A staggered state leaves the enemy with weakened defense, attack speed and power, and is achieved through any combination of attacks, defense and debuffs. To achieve this state different paradigms and roles are needed throughout the course of most battles (all battles later in the game) which adds a real quality of strategy and challenge to the game. A star rating at the end encourages players to repeat the battles to achieve higher ratings and rarer item drops (used to upgrade equipment).
As you work your way through your enemies, you earn crystogen points that can be used on the Crystarium. The Crystarium allows you to progress your characters in both stats and new abilities and is set up in a manner akin to Final Fantasy X Sphere Grid system. It is well designed but still exhibits a certain amount of control as you follow a path through the various enhancements. However further into the game the game trusts you with more freedom in choosing your development’s direction and resembles more of a net like structure than a dictated course.
Halfway through the game the experience completely changed for me. On my arrival in Pulse it seemed that the developers had had a change of heart and turned back to the tried and tested formula of an open map, freedom of movement and side quests. At this point the paradigm system became complete with the party size consistently set at 3 people and the ability to teach all characters anyone of the six classes the player would like. For the first time the whole party could be changed which also increased the amount of control I felt I had over the game.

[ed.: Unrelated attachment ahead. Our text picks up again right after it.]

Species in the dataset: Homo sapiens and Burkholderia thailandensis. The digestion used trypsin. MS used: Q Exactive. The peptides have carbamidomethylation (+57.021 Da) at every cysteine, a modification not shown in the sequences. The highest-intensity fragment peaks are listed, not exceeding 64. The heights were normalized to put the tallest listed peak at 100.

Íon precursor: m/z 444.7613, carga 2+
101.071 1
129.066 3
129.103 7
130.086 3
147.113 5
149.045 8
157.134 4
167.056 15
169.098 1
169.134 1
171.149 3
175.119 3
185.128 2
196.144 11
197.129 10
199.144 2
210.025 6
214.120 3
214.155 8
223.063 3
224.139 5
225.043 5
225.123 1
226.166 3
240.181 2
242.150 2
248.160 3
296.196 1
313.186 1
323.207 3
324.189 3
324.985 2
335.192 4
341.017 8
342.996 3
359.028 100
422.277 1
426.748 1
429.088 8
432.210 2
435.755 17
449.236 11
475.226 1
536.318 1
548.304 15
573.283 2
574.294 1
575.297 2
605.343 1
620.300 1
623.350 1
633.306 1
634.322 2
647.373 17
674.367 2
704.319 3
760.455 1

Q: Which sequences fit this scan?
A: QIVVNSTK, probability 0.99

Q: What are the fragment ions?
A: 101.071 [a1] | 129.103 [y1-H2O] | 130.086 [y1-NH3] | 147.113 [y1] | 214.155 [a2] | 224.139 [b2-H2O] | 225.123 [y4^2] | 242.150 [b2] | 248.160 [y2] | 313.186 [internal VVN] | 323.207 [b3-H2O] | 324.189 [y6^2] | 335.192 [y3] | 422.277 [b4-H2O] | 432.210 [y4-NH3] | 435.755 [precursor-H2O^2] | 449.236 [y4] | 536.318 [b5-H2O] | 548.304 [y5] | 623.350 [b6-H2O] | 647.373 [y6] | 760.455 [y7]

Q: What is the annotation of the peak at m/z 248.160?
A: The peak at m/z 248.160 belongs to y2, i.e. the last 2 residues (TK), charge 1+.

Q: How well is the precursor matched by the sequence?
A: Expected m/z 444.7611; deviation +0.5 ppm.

For me, if the whole of the game had been like the last half, I would have awarded this game 10/10. As the game stands I felt like it was a mediocre experience that I will remember as an astoundingly detailed and great looking game, but with a lack of depth and involvement I have come to expect from a Final Fantasy game. Despite this I respect what the developers have tried to achieve with Final Fantasy XIII as an attempt at revitalising the somewhat dying Japanese RPG genre and appreciate the development of a great battle system I hope to see refreshed and reused in future Final Fantasy games.
Mary Antieul, Contributor